LAMENESS IN cattle can occur at any time of the year but extremely wet conditions are associated with higher rates of lameness in dairy cows. This is because prolonged exposure to moisture causes the hoof to soften and increases the risk of bruising, penetrating injuries and white-line disease.
The skin between the claws and around the foot also softens, leaving the skin more prone to infections such as footrot.
Wet muddy environments favour the survival and replication of bacteria which contributes to this problem.
Larger stones and gravel on farm tracks are also more exposed after wet weather.
Strategies to prevent lameness:
1. Low-stress cattle handling
Calm and patient cattle handling reduces wear and injuries to softened hooves.
Allowing the herd to move slowly along tracks will give cows the time to choose where they place their feet.
Consider putting slow walkers and young cows in a separate herd to improve cow flow and reduce the competitive pressure between cows.
Refrain from hurrying cows with quad bikes, dogs and even the backing gate. Soft hooves are easily damaged by twisting, sliding sideways and turning on abrasive surfaces, such as concrete.
Avoid overcrowding in the yard and let the cows move into the shed at their own pace.
2. Repair track surfaces
It may not be possible to re-surface tracks during wet conditions, but some maintenance can reduce further deterioration.
Aim to clear drains and cut drainage paths through mud using a shovel and/or tractor blade. By clearing the mud that builds up on the edge of tracks, excess water is moved more easily off the track surface.
Large and sharp stones should be removed, and potholes filled with fine screenings and compacted well.
Temporary maintenance to tracks includes topping with sawdust, woodchips (at least 300 mm thick) or finely crushed rock/limestone.
Severely damaged track areas should be fenced off until more permanent solutions are possible.
Placing a log or a 125 mm high concrete nib wall (for the cows to step over) at the laneway-yard junction can reduce the number of stones brought onto the concrete.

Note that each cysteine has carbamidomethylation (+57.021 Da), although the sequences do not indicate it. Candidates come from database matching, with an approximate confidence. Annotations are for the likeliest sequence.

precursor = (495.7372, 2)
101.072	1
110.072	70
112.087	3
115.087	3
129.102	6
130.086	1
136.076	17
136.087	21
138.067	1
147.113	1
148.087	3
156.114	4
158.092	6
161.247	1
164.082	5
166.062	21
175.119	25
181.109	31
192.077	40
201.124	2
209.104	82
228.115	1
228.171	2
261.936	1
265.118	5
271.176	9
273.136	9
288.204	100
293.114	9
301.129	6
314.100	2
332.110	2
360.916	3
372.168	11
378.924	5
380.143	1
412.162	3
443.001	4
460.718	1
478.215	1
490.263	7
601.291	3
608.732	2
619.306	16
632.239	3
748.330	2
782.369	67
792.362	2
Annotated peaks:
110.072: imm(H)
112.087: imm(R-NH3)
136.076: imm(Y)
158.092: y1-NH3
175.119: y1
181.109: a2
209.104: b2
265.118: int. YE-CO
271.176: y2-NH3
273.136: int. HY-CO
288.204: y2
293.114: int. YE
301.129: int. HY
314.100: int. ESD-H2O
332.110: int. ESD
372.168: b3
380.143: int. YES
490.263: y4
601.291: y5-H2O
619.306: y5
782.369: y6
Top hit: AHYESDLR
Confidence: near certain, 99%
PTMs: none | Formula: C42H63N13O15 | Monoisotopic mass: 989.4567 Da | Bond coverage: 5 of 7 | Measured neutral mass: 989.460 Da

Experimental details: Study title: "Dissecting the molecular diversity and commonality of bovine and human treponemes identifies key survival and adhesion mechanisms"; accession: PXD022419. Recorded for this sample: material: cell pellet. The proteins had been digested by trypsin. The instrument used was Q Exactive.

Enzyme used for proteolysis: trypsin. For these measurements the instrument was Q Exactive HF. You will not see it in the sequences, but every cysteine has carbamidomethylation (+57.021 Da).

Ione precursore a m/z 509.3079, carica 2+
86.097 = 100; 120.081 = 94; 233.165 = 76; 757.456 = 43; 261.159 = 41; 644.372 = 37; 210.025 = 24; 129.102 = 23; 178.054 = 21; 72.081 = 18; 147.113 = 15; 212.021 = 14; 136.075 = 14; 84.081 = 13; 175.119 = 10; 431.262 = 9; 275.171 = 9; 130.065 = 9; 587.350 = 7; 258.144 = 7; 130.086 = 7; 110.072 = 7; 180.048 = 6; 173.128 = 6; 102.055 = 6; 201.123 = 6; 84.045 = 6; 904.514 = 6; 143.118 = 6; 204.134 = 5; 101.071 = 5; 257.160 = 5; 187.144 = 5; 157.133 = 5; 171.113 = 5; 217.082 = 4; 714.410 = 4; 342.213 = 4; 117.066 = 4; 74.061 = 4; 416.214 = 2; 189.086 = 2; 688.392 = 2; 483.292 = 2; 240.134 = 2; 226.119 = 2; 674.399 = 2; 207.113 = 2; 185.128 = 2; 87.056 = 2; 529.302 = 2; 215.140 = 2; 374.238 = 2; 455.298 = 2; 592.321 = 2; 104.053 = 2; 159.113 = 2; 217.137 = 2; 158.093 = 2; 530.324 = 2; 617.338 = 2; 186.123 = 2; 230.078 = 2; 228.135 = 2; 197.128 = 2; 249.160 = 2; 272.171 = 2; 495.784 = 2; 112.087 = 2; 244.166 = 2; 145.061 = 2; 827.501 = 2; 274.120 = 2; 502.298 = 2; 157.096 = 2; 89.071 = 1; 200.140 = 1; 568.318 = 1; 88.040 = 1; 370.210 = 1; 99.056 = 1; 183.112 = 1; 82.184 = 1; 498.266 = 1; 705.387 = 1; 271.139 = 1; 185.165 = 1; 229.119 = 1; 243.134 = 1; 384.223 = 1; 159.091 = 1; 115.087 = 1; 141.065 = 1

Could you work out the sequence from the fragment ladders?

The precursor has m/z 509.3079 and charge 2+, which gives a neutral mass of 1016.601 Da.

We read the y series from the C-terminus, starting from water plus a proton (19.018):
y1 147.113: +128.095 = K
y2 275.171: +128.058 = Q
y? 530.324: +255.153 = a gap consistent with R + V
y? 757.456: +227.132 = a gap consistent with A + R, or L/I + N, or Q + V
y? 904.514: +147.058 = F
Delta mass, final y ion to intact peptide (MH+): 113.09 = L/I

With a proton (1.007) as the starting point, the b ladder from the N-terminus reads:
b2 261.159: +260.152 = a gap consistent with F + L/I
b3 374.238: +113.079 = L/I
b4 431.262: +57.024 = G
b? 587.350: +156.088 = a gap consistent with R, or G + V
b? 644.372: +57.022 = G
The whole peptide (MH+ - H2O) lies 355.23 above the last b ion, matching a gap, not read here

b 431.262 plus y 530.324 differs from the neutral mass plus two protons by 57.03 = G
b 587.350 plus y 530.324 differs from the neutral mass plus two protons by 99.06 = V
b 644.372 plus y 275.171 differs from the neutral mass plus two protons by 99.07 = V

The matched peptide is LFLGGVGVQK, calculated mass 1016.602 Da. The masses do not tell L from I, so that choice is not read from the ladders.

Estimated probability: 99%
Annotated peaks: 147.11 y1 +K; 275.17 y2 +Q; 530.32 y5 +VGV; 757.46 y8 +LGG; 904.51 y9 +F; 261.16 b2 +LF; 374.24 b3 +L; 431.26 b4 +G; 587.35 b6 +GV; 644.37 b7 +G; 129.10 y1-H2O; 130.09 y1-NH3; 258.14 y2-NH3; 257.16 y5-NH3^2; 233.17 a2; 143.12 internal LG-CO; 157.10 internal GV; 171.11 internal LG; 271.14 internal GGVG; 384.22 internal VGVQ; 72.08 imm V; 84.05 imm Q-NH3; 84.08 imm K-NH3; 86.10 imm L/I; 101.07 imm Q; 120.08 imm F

3. Protect hooves on concrete
As soft hooves are quickly worn down by rough concrete surfaces, it is essential to keep any concrete clean and free from stones. This should be part of a daily routine.
Purpose-made protective yard matting, carpet or rubber tiles can be strategically placed on turning areas and laneway-yard junctions to catch small stones brought into the yard. These mats must be cleaned off daily.
4. Ensure the diet is not contributing
Insufficient effective fibre or a rapid transition to a highly fermentable diet are risk factors for rumen acidosis.
Acidosis (both clinical and sub-clinical) causes inflammation of the sensitive tissues of the hoof. This results in lameness and/or a disruption to the normal growth of horn tissue and poorer quality horn.
Any changes to the diet should be made slowly over seven to 10 days, especially when increasing the level of grain/concentrate feeding by more than 2–3 kg/day.
Adequate fibre is essential to help prevent rumen acidosis. Aim for the diet to contain 35 per cent NDF, half of which has sufficient stalk length (4–5 cm) to stimulate chewing and saliva production.
If dietary fibre is limited, consider including rumen modifiers in the diet. Other supplements such as biotin and zinc can be beneficial to strengthen the hoof but need to be used for at least six months.
(Source: Dairy Australia)